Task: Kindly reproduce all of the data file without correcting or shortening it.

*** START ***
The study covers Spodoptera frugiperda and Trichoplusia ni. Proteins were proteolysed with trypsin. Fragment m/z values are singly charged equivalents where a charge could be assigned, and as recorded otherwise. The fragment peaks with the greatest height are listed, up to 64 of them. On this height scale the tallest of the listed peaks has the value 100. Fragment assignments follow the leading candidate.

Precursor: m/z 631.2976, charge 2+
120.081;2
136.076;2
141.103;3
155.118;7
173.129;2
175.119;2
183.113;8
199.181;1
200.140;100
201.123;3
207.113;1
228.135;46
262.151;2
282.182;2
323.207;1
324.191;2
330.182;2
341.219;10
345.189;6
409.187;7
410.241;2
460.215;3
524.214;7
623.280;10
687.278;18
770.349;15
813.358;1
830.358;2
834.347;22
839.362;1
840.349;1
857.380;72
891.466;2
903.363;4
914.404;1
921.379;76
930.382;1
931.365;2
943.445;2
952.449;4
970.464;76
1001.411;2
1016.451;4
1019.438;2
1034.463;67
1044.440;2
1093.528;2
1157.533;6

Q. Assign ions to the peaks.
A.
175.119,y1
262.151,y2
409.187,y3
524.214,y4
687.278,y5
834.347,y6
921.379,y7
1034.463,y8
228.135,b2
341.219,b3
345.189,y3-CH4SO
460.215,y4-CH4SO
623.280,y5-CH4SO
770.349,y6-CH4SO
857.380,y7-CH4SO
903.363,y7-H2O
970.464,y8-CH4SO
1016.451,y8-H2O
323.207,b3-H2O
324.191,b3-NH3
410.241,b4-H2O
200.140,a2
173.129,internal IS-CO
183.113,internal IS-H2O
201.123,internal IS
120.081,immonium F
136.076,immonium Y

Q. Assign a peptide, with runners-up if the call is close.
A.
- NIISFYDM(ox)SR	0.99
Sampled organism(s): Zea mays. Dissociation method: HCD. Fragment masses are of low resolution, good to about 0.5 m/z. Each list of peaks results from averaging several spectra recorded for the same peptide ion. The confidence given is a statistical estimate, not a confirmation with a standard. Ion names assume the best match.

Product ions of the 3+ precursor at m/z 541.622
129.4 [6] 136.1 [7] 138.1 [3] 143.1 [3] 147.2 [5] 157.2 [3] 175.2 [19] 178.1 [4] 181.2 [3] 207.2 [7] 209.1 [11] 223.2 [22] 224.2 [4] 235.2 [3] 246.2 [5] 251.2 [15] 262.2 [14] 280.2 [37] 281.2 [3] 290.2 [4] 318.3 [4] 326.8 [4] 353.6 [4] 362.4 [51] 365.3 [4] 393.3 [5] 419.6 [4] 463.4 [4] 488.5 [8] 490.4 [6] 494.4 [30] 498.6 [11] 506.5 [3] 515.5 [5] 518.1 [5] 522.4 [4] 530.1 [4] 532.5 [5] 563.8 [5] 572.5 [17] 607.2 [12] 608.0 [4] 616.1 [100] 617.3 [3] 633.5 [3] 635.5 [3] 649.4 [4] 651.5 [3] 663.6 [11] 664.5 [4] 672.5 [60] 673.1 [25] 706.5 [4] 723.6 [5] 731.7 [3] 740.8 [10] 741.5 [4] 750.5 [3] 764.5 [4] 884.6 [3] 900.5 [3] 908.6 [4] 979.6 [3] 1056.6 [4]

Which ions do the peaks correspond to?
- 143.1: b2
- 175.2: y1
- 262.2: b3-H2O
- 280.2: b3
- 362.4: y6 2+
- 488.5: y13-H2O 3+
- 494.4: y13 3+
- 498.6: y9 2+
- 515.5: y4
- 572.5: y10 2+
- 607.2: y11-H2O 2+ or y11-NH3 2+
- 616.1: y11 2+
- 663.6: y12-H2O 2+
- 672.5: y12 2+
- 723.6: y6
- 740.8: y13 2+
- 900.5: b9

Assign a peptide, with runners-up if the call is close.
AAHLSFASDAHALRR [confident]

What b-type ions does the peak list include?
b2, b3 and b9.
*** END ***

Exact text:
The study covers Spodoptera frugiperda and Trichoplusia ni. Proteins were proteolysed with trypsin. Fragment m/z values are singly charged equivalents where a charge could be assigned, and as recorded otherwise. The fragment peaks with the greatest height are listed, up to 64 of them. On this height scale the tallest of the listed peaks has the value 100. Fragment assignments follow the leading candidate.

Precursor: m/z 631.2976, charge 2+
120.081;2
136.076;2
141.103;3
155.118;7
173.129;2
175.119;2
183.113;8
199.181;1
200.140;100
201.123;3
207.113;1
228.135;46
262.151;2
282.182;2
323.207;1
324.191;2
330.182;2
341.219;10
345.189;6
409.187;7
410.241;2
460.215;3
524.214;7
623.280;10
687.278;18
770.349;15
813.358;1
830.358;2
834.347;22
839.362;1
840.349;1
857.380;72
891.466;2
903.363;4
914.404;1
921.379;76
930.382;1
931.365;2
943.445;2
952.449;4
970.464;76
1001.411;2
1016.451;4
1019.438;2
1034.463;67
1044.440;2
1093.528;2
1157.533;6

Q. Assign ions to the peaks.
A.
175.119,y1
262.151,y2
409.187,y3
524.214,y4
687.278,y5
834.347,y6
921.379,y7
1034.463,y8
228.135,b2
341.219,b3
345.189,y3-CH4SO
460.215,y4-CH4SO
623.280,y5-CH4SO
770.349,y6-CH4SO
857.380,y7-CH4SO
903.363,y7-H2O
970.464,y8-CH4SO
1016.451,y8-H2O
323.207,b3-H2O
324.191,b3-NH3
410.241,b4-H2O
200.140,a2
173.129,internal IS-CO
183.113,internal IS-H2O
201.123,internal IS
120.081,immonium F
136.076,immonium Y

Q. Assign a peptide, with runners-up if the call is close.
A.
- NIISFYDM(ox)SR	0.99
Sampled organism(s): Zea mays. Dissociation method: HCD. Fragment masses are of low resolution, good to about 0.5 m/z. Each list of peaks results from averaging several spectra recorded for the same peptide ion. The confidence given is a statistical estimate, not a confirmation with a standard. Ion names assume the best match.

Product ions of the 3+ precursor at m/z 541.622
129.4 [6] 136.1 [7] 138.1 [3] 143.1 [3] 147.2 [5] 157.2 [3] 175.2 [19] 178.1 [4] 181.2 [3] 207.2 [7] 209.1 [11] 223.2 [22] 224.2 [4] 235.2 [3] 246.2 [5] 251.2 [15] 262.2 [14] 280.2 [37] 281.2 [3] 290.2 [4] 318.3 [4] 326.8 [4] 353.6 [4] 362.4 [51] 365.3 [4] 393.3 [5] 419.6 [4] 463.4 [4] 488.5 [8] 490.4 [6] 494.4 [30] 498.6 [11] 506.5 [3] 515.5 [5] 518.1 [5] 522.4 [4] 530.1 [4] 532.5 [5] 563.8 [5] 572.5 [17] 607.2 [12] 608.0 [4] 616.1 [100] 617.3 [3] 633.5 [3] 635.5 [3] 649.4 [4] 651.5 [3] 663.6 [11] 664.5 [4] 672.5 [60] 673.1 [25] 706.5 [4] 723.6 [5] 731.7 [3] 740.8 [10] 741.5 [4] 750.5 [3] 764.5 [4] 884.6 [3] 900.5 [3] 908.6 [4] 979.6 [3] 1056.6 [4]

Which ions do the peaks correspond to?
- 143.1: b2
- 175.2: y1
- 262.2: b3-H2O
- 280.2: b3
- 362.4: y6 2+
- 488.5: y13-H2O 3+
- 494.4: y13 3+
- 498.6: y9 2+
- 515.5: y4
- 572.5: y10 2+
- 607.2: y11-H2O 2+ or y11-NH3 2+
- 616.1: y11 2+
- 663.6: y12-H2O 2+
- 672.5: y12 2+
- 723.6: y6
- 740.8: y13 2+
- 900.5: b9

Assign a peptide, with runners-up if the call is close.
AAHLSFASDAHALRR [confident]

What b-type ions does the peak list include?
b2, b3 and b9.